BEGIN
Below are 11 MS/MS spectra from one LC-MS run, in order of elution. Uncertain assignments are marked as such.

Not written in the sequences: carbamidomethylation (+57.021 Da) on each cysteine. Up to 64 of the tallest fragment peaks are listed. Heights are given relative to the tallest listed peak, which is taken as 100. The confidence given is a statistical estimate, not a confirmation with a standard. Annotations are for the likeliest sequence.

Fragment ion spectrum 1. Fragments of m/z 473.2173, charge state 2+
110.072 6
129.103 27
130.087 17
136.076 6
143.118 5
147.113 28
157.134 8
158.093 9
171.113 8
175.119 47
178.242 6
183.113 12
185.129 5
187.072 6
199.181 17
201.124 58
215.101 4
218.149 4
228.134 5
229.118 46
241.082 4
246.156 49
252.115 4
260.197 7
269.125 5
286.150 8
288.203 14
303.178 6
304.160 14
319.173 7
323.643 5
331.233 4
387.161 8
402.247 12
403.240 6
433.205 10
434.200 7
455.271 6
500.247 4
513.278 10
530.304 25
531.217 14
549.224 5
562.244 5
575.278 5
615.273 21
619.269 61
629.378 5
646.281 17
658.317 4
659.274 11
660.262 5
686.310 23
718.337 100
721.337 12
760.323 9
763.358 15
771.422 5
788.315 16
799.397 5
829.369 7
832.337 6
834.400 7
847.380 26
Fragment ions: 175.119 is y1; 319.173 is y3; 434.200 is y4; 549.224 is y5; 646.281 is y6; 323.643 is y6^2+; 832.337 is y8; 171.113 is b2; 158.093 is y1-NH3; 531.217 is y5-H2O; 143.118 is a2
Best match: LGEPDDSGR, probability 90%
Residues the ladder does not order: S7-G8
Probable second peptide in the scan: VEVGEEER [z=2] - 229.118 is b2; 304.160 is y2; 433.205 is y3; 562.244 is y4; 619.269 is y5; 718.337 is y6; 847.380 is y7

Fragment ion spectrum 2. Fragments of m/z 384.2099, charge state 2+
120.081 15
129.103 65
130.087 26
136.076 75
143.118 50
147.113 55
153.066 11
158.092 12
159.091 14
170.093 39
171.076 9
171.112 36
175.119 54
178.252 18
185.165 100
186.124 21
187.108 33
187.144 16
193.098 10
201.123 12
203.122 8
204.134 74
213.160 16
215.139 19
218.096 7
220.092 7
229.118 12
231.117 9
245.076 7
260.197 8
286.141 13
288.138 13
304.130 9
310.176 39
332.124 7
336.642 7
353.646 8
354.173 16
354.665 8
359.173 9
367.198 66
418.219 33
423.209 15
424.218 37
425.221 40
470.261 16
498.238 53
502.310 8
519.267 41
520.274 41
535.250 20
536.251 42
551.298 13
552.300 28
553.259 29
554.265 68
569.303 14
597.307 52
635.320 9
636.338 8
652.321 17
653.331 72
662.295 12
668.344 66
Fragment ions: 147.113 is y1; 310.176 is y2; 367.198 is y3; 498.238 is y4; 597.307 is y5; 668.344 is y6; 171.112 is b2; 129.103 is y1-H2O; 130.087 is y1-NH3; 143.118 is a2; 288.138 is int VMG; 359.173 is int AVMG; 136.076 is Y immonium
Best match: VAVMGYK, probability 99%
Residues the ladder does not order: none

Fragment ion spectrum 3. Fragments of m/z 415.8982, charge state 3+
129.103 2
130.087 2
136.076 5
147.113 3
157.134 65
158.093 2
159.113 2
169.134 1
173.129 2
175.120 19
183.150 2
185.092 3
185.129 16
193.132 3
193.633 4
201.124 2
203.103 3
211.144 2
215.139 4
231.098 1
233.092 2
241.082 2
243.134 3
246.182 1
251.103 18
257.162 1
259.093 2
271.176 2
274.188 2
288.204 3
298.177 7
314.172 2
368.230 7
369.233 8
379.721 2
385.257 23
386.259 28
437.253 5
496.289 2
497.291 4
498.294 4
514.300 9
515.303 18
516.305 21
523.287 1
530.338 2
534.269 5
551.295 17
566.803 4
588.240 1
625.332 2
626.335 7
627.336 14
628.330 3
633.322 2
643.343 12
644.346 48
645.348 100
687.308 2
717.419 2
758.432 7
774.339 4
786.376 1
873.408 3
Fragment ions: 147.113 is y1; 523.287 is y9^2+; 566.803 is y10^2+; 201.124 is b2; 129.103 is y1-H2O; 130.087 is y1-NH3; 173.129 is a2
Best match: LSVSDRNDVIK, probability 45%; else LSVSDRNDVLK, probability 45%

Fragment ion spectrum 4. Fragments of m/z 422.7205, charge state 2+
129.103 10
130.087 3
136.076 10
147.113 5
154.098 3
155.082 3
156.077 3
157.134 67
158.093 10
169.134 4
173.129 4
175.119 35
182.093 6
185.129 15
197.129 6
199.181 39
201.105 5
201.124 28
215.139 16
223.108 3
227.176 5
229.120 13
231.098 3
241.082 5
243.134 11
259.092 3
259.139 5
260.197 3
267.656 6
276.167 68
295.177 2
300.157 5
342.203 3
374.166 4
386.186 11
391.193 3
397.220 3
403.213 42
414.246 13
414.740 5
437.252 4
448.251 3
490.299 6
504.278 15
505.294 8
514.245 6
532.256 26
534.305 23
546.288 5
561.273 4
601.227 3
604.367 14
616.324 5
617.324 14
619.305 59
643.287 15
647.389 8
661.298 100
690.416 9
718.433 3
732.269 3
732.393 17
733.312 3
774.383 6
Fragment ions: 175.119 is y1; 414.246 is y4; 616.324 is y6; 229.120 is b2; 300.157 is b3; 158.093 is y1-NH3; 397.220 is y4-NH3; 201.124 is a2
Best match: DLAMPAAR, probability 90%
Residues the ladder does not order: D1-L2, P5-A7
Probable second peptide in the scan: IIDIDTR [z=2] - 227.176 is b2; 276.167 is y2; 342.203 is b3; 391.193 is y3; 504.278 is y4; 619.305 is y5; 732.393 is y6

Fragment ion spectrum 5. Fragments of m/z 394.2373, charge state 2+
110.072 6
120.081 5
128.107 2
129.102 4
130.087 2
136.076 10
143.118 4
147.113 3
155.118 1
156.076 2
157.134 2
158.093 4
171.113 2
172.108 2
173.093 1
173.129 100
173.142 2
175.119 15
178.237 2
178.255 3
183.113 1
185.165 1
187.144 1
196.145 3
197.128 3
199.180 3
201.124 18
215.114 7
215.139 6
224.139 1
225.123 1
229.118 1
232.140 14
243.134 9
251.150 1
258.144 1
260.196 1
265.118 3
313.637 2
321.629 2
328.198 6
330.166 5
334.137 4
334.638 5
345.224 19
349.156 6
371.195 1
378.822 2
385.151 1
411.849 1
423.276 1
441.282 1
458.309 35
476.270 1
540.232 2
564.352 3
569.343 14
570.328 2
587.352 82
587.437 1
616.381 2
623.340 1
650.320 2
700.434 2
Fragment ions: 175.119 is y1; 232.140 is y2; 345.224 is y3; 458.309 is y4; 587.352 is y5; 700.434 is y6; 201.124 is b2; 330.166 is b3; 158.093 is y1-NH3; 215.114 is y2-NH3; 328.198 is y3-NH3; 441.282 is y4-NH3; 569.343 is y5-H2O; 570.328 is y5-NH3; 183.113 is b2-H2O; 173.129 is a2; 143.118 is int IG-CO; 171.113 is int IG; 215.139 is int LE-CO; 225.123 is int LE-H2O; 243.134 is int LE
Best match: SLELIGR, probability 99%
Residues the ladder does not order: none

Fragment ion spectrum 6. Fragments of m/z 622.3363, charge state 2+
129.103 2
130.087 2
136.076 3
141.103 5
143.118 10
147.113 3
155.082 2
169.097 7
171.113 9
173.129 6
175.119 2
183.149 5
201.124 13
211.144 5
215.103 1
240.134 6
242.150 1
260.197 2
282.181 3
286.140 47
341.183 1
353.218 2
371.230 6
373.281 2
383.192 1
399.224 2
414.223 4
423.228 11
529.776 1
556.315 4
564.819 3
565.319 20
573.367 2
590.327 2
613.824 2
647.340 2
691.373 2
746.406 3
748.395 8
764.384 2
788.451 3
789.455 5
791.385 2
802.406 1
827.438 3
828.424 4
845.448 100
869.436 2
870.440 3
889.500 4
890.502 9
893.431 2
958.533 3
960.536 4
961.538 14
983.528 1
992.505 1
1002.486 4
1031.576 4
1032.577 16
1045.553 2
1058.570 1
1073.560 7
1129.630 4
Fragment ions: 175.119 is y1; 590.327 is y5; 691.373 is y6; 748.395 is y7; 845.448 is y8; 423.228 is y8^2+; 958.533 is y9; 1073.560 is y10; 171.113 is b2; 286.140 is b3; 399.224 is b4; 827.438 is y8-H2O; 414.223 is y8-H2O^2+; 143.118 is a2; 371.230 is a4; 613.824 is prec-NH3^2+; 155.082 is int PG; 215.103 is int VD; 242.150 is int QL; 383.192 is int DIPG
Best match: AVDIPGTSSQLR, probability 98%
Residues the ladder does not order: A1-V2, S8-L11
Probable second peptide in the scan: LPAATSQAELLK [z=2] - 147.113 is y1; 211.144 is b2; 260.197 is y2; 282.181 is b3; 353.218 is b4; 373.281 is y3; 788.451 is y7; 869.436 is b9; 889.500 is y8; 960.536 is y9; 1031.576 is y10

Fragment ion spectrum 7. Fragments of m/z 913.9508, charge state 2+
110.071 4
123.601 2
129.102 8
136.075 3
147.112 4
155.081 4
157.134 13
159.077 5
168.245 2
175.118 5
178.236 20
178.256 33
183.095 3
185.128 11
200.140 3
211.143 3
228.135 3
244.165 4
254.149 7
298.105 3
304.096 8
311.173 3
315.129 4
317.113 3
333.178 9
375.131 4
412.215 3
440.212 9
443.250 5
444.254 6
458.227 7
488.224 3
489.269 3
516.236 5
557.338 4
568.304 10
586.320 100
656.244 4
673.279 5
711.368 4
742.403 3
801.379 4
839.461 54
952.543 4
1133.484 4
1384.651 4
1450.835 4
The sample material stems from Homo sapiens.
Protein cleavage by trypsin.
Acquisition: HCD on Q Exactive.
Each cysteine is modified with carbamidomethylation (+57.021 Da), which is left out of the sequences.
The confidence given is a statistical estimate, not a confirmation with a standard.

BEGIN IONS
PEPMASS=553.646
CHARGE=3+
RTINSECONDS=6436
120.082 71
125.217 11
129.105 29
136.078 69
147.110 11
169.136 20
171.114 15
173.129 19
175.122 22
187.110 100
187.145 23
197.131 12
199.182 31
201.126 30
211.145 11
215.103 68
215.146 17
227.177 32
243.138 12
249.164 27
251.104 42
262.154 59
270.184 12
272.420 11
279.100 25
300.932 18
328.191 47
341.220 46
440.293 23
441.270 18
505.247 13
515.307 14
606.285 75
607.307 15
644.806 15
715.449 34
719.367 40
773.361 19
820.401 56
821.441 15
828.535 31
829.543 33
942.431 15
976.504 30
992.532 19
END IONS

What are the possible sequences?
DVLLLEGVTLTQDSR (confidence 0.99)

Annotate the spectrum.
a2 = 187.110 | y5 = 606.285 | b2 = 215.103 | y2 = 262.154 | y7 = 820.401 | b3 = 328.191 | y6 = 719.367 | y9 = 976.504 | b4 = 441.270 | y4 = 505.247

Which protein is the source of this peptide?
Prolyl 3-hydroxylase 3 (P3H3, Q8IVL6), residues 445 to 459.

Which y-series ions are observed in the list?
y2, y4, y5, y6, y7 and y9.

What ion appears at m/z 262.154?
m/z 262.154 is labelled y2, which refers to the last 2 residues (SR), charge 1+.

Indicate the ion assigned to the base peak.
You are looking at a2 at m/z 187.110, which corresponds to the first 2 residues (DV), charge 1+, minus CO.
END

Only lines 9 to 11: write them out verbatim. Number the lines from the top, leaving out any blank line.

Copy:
147.113 28
157.134 8
158.093 9